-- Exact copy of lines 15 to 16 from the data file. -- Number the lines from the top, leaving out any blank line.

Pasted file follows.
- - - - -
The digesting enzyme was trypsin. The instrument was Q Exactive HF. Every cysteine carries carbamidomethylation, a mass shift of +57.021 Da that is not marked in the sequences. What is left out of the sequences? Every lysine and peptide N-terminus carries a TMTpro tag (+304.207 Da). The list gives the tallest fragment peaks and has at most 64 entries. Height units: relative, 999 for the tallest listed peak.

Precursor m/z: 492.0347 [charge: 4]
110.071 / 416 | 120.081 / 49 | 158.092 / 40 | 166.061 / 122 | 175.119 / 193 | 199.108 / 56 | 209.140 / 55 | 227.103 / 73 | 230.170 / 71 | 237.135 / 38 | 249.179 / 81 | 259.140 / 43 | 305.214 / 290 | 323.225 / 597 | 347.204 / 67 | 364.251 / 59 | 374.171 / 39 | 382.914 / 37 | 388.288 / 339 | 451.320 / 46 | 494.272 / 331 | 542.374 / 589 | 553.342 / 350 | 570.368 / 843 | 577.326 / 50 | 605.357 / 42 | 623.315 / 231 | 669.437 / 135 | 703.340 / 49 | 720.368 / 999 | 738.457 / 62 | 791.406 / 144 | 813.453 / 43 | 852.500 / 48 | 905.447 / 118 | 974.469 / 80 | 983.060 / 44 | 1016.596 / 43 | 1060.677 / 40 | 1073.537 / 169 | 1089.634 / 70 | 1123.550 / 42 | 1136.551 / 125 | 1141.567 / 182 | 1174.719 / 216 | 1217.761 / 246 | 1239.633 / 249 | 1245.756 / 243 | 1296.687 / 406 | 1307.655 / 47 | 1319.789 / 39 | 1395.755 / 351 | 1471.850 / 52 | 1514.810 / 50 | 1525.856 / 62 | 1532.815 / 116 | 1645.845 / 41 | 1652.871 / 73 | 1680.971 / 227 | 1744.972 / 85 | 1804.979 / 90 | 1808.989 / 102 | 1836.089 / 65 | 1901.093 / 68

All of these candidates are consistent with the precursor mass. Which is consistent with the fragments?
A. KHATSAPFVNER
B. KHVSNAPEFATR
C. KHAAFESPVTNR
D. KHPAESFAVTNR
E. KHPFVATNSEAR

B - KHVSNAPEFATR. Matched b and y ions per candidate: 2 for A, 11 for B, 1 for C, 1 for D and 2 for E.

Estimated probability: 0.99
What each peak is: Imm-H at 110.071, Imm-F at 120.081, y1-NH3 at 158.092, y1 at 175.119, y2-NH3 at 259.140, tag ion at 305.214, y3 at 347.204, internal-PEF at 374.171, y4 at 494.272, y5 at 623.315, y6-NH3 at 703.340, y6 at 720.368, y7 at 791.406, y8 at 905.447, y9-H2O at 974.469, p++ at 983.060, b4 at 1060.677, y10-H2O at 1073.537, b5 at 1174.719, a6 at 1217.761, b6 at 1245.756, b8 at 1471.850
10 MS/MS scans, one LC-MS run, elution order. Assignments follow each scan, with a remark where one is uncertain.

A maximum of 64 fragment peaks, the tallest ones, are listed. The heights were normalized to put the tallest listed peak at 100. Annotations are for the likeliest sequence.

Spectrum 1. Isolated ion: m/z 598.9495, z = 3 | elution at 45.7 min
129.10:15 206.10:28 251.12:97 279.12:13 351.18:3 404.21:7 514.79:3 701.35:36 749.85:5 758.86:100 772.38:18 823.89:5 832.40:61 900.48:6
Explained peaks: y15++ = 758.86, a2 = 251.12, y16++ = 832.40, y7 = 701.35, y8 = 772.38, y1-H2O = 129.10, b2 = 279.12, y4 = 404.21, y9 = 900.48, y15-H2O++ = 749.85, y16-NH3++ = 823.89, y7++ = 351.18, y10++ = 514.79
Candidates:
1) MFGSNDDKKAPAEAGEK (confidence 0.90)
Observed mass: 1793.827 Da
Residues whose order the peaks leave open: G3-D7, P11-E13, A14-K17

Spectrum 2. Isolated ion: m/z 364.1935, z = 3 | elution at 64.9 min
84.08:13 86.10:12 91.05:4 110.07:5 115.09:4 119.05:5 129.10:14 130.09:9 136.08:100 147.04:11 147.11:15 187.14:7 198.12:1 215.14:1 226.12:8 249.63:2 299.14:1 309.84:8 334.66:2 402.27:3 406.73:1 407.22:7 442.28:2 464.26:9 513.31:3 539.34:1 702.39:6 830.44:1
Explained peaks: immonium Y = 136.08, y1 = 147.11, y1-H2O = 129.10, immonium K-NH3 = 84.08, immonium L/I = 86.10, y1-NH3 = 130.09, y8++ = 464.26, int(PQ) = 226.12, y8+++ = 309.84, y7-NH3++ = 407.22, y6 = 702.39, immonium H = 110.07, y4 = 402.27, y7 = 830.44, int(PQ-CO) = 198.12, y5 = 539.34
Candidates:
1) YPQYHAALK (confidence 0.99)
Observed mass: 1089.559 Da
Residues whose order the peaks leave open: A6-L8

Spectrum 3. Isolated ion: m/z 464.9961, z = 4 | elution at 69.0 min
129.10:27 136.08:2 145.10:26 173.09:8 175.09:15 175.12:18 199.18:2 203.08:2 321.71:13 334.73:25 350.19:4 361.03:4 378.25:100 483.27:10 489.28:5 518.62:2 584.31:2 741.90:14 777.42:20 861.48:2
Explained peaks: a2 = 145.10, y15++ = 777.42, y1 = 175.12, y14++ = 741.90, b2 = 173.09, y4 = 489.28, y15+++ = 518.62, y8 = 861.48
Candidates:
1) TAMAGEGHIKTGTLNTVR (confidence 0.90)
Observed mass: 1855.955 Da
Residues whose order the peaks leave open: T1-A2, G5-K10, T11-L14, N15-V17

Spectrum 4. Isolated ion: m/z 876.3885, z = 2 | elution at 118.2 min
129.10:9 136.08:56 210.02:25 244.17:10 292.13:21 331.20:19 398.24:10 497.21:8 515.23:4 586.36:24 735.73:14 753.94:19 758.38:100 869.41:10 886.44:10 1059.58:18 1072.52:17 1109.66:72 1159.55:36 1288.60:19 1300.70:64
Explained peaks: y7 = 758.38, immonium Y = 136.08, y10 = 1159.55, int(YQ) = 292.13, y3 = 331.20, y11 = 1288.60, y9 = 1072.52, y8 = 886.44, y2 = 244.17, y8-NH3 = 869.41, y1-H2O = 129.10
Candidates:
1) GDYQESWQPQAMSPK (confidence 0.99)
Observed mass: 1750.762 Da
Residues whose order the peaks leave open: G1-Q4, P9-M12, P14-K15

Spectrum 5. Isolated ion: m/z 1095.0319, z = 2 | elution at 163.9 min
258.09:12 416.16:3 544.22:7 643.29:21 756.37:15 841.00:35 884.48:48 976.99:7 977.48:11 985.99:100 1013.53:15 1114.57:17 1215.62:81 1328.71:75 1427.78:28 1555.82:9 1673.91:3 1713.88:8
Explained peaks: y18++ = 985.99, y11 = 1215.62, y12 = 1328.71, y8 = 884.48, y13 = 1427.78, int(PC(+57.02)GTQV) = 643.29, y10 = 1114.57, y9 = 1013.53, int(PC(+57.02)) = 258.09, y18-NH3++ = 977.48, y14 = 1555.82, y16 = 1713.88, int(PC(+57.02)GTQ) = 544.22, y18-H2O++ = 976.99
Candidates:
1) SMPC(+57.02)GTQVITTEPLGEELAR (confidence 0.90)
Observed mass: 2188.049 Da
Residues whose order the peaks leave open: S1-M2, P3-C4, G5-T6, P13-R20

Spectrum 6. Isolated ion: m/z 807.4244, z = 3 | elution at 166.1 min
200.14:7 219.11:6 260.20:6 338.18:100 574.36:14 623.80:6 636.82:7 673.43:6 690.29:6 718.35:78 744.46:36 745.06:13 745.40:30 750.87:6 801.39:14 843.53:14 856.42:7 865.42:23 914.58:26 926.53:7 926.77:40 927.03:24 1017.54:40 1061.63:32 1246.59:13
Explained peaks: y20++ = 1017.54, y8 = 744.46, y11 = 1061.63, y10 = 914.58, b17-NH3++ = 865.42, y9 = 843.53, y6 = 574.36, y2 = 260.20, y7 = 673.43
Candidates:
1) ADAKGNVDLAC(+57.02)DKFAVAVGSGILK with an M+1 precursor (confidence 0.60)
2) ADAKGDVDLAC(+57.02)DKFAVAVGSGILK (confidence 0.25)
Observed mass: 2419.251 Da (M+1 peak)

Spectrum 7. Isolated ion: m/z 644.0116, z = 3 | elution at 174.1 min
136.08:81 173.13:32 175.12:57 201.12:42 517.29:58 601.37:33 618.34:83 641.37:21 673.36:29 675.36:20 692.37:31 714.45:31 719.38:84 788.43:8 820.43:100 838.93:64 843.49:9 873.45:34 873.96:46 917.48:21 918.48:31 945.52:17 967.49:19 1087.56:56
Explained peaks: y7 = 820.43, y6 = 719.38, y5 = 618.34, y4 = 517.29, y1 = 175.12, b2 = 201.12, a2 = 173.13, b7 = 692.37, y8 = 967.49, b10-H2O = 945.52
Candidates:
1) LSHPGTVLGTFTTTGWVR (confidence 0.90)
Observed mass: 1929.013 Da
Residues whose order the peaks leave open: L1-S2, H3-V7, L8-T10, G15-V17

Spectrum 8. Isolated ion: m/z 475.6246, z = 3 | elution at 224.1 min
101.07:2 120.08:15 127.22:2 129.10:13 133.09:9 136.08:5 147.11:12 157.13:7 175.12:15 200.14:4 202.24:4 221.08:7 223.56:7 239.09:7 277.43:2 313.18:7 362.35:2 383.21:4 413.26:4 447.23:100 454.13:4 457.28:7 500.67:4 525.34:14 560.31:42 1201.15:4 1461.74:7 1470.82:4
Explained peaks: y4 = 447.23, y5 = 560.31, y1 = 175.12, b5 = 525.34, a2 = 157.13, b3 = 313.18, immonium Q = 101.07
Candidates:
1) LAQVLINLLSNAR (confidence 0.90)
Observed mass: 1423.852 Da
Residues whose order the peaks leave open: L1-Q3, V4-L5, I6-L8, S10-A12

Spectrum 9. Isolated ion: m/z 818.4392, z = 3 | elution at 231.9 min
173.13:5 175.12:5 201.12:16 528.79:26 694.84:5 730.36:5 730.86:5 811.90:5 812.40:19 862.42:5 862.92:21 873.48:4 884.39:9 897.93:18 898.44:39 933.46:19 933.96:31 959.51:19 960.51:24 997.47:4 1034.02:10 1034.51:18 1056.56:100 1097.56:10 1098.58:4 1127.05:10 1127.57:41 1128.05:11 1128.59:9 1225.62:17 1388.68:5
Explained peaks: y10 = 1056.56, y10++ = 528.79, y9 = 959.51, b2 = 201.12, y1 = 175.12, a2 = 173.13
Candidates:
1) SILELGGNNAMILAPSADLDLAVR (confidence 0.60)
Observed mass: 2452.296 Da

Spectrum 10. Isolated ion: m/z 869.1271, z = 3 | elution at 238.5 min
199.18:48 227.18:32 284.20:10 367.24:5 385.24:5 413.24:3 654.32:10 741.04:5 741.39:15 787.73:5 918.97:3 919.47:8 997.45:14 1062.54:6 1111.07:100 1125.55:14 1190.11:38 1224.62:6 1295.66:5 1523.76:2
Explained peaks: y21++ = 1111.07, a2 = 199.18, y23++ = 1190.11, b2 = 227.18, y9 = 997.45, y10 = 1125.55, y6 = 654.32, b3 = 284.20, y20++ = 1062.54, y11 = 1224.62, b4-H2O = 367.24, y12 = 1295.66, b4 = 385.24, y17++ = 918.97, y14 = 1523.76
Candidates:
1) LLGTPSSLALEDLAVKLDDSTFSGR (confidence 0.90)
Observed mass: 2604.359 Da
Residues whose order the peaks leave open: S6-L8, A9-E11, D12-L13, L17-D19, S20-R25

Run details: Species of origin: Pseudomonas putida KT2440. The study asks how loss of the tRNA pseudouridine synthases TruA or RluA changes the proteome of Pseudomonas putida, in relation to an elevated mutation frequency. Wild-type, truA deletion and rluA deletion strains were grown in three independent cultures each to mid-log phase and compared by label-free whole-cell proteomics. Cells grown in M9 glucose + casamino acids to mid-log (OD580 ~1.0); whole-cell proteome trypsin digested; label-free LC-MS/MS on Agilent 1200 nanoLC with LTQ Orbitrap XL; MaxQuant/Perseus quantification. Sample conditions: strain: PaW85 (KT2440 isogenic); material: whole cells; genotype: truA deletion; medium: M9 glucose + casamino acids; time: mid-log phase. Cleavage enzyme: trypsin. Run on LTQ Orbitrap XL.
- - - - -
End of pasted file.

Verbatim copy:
Spectrum 1. Isolated ion: m/z 598.9495, z = 3 | elution at 45.7 min
129.10:15 206.10:28 251.12:97 279.12:13 351.18:3 404.21:7 514.79:3 701.35:36 749.85:5 758.86:100 772.38:18 823.89:5 832.40:61 900.48:6